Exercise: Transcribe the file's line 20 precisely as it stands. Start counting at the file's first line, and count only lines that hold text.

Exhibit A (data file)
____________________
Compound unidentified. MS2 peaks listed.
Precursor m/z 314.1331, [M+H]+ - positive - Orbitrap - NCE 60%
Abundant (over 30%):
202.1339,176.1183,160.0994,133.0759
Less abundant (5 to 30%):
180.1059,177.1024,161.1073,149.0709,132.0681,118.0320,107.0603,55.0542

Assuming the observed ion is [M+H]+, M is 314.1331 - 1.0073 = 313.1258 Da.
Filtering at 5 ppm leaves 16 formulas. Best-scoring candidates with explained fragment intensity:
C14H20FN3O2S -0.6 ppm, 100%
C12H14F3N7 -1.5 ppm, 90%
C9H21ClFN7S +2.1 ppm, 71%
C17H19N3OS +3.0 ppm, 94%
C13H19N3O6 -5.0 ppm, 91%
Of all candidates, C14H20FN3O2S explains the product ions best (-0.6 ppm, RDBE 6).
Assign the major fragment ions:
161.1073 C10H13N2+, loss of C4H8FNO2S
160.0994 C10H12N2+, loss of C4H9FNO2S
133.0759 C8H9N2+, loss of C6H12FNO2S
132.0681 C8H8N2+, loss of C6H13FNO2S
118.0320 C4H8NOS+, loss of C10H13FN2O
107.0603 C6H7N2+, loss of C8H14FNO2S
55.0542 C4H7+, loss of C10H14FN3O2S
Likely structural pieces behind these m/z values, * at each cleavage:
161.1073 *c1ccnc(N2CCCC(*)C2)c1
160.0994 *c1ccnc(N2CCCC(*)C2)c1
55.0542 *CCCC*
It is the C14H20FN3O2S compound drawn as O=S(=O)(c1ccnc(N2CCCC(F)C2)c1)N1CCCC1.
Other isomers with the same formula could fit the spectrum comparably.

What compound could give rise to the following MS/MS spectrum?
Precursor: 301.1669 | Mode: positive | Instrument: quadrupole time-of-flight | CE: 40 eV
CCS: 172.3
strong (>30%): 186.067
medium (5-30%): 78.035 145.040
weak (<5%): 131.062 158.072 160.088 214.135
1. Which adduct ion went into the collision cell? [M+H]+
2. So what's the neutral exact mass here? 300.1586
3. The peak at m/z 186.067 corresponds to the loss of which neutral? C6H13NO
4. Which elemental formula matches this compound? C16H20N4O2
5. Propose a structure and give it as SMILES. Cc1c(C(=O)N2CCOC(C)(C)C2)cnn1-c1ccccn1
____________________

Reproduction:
118.0320 C4H8NOS+, loss of C10H13FN2O